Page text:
References Cited UNITED STATES PATENTS 662,139 11/1900 Warren 4342.24 1,152,698 9/1915 Bonner 4344.8 1,992,969 3/1935 Soukup 4344.8 2,148,074 2/1939 Kaspick 4344.8 2,564,216 8/1951 Stark 4344.8

SAMUEL KOREN, Primary Examiner DANIEL J. LEACH, Assistant Examiner US. Cl. X.R.

US3465466A 1968-04-15 1968-04-15 Fishhook for artificial bait Expired - Lifetime US3465466A (en)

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Cited By (33)

* Cited by examiner, † Cited by third party
Publication number Priority date Publication date Assignee Title
US3731419A (en) * 1971-08-27 1973-05-08 W Candy Header-spoon with flexible trailing bait
US3748773A (en) * 1971-12-27 1973-07-31 D Goforth Fishing lure
US3795074A (en) * 1973-05-24 1974-03-05 J Mantel Natural bait holder
US3863378A (en) * 1973-08-14 1975-02-04 Ike J Walker Fishing lure
US3986290A (en) * 1975-09-26 1976-10-19 Chapman John H Weedless fish hook
US4094087A (en) * 1977-02-04 1978-06-13 Carpenter Jerry W Fishing lure and hook
US4123870A (en) * 1977-04-11 1978-11-07 Wiskirchen Edward L Fishhook
US4653212A (en) * 1985-09-30 1987-03-31 Pixton Dennis N Artifical fishing lure and method of use
US4713908A (en) * 1986-07-09 1987-12-22 Corbitt Iii Newsome E Bait guard for a fish hook
US4783928A (en) * 1988-03-28 1988-11-15 Brian Weaver Fishing lure
US4850132A (en) * 1987-09-10 1989-07-25 Peter Motyka Fishing rig
US4887377A (en) * 1988-05-26 1989-12-19 Bass Pro Shops, Inc. Shad type fish bait with nose cavity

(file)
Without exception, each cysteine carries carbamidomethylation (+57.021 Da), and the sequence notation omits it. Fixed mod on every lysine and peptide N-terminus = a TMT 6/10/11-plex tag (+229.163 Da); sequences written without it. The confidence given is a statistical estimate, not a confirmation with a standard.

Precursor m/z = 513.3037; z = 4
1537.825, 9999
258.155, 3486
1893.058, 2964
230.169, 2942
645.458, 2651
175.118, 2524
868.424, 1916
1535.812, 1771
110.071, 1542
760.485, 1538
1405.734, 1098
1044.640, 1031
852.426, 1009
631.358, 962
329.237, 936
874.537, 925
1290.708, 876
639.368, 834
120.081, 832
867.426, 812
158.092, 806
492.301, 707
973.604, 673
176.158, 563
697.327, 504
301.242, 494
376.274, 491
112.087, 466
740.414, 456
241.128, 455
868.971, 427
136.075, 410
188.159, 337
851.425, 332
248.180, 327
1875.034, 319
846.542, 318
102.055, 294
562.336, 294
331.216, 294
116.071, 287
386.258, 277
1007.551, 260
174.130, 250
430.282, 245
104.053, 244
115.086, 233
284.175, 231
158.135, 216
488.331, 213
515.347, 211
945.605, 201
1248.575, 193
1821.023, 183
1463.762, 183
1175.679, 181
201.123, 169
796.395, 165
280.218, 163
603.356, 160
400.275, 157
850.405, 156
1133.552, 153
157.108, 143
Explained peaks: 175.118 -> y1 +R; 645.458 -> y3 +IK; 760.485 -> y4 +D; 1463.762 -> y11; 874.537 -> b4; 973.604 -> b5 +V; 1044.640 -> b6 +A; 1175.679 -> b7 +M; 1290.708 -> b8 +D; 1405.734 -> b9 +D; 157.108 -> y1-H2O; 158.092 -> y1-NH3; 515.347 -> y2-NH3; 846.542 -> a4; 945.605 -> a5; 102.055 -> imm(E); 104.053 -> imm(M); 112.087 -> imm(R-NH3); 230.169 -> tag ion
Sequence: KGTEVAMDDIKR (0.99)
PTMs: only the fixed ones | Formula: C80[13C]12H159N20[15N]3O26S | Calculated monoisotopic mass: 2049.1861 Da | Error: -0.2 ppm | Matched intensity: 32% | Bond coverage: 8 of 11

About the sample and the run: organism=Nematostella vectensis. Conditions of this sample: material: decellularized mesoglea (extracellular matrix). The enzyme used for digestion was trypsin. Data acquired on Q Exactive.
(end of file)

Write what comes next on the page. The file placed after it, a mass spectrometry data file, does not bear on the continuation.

US4969287A (en) * 1989-10-24 1990-11-13 Johnson Troy M Rattling worm weight
US5009026A (en) * 1989-10-10 1991-04-23 Corbitt Iii Newsome E Fish hook including an improved bait guard with a slider
US5274946A (en) * 1993-03-08 1994-01-04 Fusco Thomas P Weedguard for a conventional fish hook
US5983554A (en) * 1997-12-18 1999-11-16 Storey; Ralph Weedless jig
US6085456A (en) * 1997-07-14 2000-07-11 Battaglia; Vincent P Sheet metal fish hook
US6718683B2 (en) * 2001-08-06 2004-04-13 Brian J. Hawkins Reusable simulated bait fish with insertable head and hook
US20060117643A1 (en) * 2004-12-03 2006-06-08 Thorne David L Soft body covered swimming-jig fishing lure
US20060162232A1 (en) * 2005-01-27 2006-07-27 Rodney Allen Fishing apparatus and method
US20060191187A1 (en) * 2002-09-04 2006-08-31 Falcon Wayne J Weighted shank fish hooks
US20060218846A1 (en) * 2005-03-30 2006-10-05 Guerin John W Attachable diving bill with an integrated hook for a lure
US20070261289A1 (en) * 2006-03-01 2007-11-15 Hobbins James B Modular reinforced soft bait lure system
US20080236022A1 (en) * 2007-03-30 2008-10-02 Harrell Eric A Fishing lure with trailer keeper
US20090265975A1 (en) * 2008-04-29 2009-10-29 Normark Corporation Weighted Fishing Lure Having Interchangeable Lure Body
US20090282725A1 (en) * 2008-05-18 2009-11-19 Kuhlman Donald John Non-snagging fish hook which automatically clamps a set fish hook to the mouth of a fish